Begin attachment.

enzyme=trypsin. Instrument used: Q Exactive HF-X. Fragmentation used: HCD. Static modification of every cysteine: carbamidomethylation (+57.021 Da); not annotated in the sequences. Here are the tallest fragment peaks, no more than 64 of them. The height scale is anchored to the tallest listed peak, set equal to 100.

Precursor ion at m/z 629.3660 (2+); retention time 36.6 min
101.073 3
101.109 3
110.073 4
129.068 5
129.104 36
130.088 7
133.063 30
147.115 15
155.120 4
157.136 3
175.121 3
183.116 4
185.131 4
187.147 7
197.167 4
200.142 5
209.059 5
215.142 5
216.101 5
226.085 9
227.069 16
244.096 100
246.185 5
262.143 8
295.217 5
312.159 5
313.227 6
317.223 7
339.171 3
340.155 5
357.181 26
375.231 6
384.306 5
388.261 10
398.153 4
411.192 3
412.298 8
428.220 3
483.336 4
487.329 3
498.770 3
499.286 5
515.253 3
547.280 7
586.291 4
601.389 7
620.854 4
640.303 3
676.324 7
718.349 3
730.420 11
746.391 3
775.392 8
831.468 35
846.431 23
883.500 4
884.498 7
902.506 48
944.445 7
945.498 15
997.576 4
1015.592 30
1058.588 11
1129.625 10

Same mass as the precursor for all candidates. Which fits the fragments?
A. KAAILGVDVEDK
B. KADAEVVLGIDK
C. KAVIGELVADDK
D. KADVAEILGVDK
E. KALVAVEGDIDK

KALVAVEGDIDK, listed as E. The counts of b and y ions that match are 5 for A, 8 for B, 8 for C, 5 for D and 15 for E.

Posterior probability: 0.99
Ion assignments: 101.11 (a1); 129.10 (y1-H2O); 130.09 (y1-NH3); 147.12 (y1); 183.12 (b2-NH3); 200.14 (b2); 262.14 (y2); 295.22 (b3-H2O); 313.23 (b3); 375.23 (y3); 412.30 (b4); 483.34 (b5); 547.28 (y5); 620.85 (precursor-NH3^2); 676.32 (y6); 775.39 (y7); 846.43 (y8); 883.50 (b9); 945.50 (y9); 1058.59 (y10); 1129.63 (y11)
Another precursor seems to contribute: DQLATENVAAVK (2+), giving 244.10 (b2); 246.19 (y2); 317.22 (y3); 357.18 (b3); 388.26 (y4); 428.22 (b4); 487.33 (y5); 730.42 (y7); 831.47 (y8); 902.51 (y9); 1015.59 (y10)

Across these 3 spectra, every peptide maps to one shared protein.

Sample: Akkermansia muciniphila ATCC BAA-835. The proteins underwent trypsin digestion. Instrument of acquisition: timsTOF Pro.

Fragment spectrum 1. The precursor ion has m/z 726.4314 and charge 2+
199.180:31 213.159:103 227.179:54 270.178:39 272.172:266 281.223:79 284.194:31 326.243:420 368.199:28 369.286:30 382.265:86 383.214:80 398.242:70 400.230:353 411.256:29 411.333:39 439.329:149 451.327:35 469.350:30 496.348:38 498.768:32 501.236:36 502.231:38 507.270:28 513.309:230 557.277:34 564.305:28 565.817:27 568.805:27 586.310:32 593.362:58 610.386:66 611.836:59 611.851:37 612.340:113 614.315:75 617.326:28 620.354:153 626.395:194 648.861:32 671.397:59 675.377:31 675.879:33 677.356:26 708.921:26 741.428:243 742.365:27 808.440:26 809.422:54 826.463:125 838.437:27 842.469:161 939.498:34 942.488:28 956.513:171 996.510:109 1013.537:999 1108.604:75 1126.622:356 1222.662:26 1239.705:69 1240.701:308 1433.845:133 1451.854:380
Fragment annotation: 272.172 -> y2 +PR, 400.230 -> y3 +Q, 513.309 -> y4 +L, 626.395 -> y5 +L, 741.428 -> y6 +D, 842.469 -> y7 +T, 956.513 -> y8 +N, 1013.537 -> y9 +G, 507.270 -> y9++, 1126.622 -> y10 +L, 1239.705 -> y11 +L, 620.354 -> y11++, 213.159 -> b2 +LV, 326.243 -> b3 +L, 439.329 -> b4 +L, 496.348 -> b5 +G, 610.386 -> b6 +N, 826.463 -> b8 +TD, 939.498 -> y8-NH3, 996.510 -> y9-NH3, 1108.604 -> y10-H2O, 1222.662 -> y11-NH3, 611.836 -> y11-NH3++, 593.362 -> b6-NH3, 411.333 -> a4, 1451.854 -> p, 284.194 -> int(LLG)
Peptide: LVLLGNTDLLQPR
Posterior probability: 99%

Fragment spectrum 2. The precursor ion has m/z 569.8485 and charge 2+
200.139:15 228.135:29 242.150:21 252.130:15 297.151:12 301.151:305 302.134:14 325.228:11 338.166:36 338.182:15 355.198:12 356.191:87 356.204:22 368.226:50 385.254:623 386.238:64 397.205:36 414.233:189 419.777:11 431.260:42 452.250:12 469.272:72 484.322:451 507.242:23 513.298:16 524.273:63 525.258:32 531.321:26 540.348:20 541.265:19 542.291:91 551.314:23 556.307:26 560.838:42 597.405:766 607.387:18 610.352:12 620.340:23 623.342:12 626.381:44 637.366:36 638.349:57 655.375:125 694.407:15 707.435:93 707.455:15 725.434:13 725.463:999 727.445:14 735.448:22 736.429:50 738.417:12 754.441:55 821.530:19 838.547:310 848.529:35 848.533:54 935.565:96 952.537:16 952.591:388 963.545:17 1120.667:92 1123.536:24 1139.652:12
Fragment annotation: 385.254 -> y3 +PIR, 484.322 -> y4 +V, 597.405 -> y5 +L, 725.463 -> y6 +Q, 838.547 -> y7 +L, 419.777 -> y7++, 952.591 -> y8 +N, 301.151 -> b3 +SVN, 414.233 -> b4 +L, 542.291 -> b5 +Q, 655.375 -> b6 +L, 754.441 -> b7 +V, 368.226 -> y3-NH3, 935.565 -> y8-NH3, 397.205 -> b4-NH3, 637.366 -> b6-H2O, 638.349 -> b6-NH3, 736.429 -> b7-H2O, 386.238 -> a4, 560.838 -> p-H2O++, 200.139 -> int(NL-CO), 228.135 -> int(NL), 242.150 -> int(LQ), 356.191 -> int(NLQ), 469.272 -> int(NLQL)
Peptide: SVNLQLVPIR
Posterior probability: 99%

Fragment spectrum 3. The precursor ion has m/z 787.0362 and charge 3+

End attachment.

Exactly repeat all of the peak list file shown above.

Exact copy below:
enzyme=trypsin. Instrument used: Q Exactive HF-X. Fragmentation used: HCD. Static modification of every cysteine: carbamidomethylation (+57.021 Da); not annotated in the sequences. Here are the tallest fragment peaks, no more than 64 of them. The height scale is anchored to the tallest listed peak, set equal to 100.

Precursor ion at m/z 629.3660 (2+); retention time 36.6 min
101.073 3
101.109 3
110.073 4
129.068 5
129.104 36
130.088 7
133.063 30
147.115 15
155.120 4
157.136 3
175.121 3
183.116 4
185.131 4
187.147 7
197.167 4
200.142 5
209.059 5
215.142 5
216.101 5
226.085 9
227.069 16
244.096 100
246.185 5
262.143 8
295.217 5
312.159 5
313.227 6
317.223 7
339.171 3
340.155 5
357.181 26
375.231 6
384.306 5
388.261 10
398.153 4
411.192 3
412.298 8
428.220 3
483.336 4
487.329 3
498.770 3
499.286 5
515.253 3
547.280 7
586.291 4
601.389 7
620.854 4
640.303 3
676.324 7
718.349 3
730.420 11
746.391 3
775.392 8
831.468 35
846.431 23
883.500 4
884.498 7
902.506 48
944.445 7
945.498 15
997.576 4
1015.592 30
1058.588 11
1129.625 10

Same mass as the precursor for all candidates. Which fits the fragments?
A. KAAILGVDVEDK
B. KADAEVVLGIDK
C. KAVIGELVADDK
D. KADVAEILGVDK
E. KALVAVEGDIDK

KALVAVEGDIDK, listed as E. The counts of b and y ions that match are 5 for A, 8 for B, 8 for C, 5 for D and 15 for E.

Posterior probability: 0.99
Ion assignments: 101.11 (a1); 129.10 (y1-H2O); 130.09 (y1-NH3); 147.12 (y1); 183.12 (b2-NH3); 200.14 (b2); 262.14 (y2); 295.22 (b3-H2O); 313.23 (b3); 375.23 (y3); 412.30 (b4); 483.34 (b5); 547.28 (y5); 620.85 (precursor-NH3^2); 676.32 (y6); 775.39 (y7); 846.43 (y8); 883.50 (b9); 945.50 (y9); 1058.59 (y10); 1129.63 (y11)
Another precursor seems to contribute: DQLATENVAAVK (2+), giving 244.10 (b2); 246.19 (y2); 317.22 (y3); 357.18 (b3); 388.26 (y4); 428.22 (b4); 487.33 (y5); 730.42 (y7); 831.47 (y8); 902.51 (y9); 1015.59 (y10)

Across these 3 spectra, every peptide maps to one shared protein.

Sample: Akkermansia muciniphila ATCC BAA-835. The proteins underwent trypsin digestion. Instrument of acquisition: timsTOF Pro.

Fragment spectrum 1. The precursor ion has m/z 726.4314 and charge 2+
199.180:31 213.159:103 227.179:54 270.178:39 272.172:266 281.223:79 284.194:31 326.243:420 368.199:28 369.286:30 382.265:86 383.214:80 398.242:70 400.230:353 411.256:29 411.333:39 439.329:149 451.327:35 469.350:30 496.348:38 498.768:32 501.236:36 502.231:38 507.270:28 513.309:230 557.277:34 564.305:28 565.817:27 568.805:27 586.310:32 593.362:58 610.386:66 611.836:59 611.851:37 612.340:113 614.315:75 617.326:28 620.354:153 626.395:194 648.861:32 671.397:59 675.377:31 675.879:33 677.356:26 708.921:26 741.428:243 742.365:27 808.440:26 809.422:54 826.463:125 838.437:27 842.469:161 939.498:34 942.488:28 956.513:171 996.510:109 1013.537:999 1108.604:75 1126.622:356 1222.662:26 1239.705:69 1240.701:308 1433.845:133 1451.854:380
Fragment annotation: 272.172 -> y2 +PR, 400.230 -> y3 +Q, 513.309 -> y4 +L, 626.395 -> y5 +L, 741.428 -> y6 +D, 842.469 -> y7 +T, 956.513 -> y8 +N, 1013.537 -> y9 +G, 507.270 -> y9++, 1126.622 -> y10 +L, 1239.705 -> y11 +L, 620.354 -> y11++, 213.159 -> b2 +LV, 326.243 -> b3 +L, 439.329 -> b4 +L, 496.348 -> b5 +G, 610.386 -> b6 +N, 826.463 -> b8 +TD, 939.498 -> y8-NH3, 996.510 -> y9-NH3, 1108.604 -> y10-H2O, 1222.662 -> y11-NH3, 611.836 -> y11-NH3++, 593.362 -> b6-NH3, 411.333 -> a4, 1451.854 -> p, 284.194 -> int(LLG)
Peptide: LVLLGNTDLLQPR
Posterior probability: 99%

Fragment spectrum 2. The precursor ion has m/z 569.8485 and charge 2+
200.139:15 228.135:29 242.150:21 252.130:15 297.151:12 301.151:305 302.134:14 325.228:11 338.166:36 338.182:15 355.198:12 356.191:87 356.204:22 368.226:50 385.254:623 386.238:64 397.205:36 414.233:189 419.777:11 431.260:42 452.250:12 469.272:72 484.322:451 507.242:23 513.298:16 524.273:63 525.258:32 531.321:26 540.348:20 541.265:19 542.291:91 551.314:23 556.307:26 560.838:42 597.405:766 607.387:18 610.352:12 620.340:23 623.342:12 626.381:44 637.366:36 638.349:57 655.375:125 694.407:15 707.435:93 707.455:15 725.434:13 725.463:999 727.445:14 735.448:22 736.429:50 738.417:12 754.441:55 821.530:19 838.547:310 848.529:35 848.533:54 935.565:96 952.537:16 952.591:388 963.545:17 1120.667:92 1123.536:24 1139.652:12
Fragment annotation: 385.254 -> y3 +PIR, 484.322 -> y4 +V, 597.405 -> y5 +L, 725.463 -> y6 +Q, 838.547 -> y7 +L, 419.777 -> y7++, 952.591 -> y8 +N, 301.151 -> b3 +SVN, 414.233 -> b4 +L, 542.291 -> b5 +Q, 655.375 -> b6 +L, 754.441 -> b7 +V, 368.226 -> y3-NH3, 935.565 -> y8-NH3, 397.205 -> b4-NH3, 637.366 -> b6-H2O, 638.349 -> b6-NH3, 736.429 -> b7-H2O, 386.238 -> a4, 560.838 -> p-H2O++, 200.139 -> int(NL-CO), 228.135 -> int(NL), 242.150 -> int(LQ), 356.191 -> int(NLQ), 469.272 -> int(NLQL)
Peptide: SVNLQLVPIR
Posterior probability: 99%

Fragment spectrum 3. The precursor ion has m/z 787.0362 and charge 3+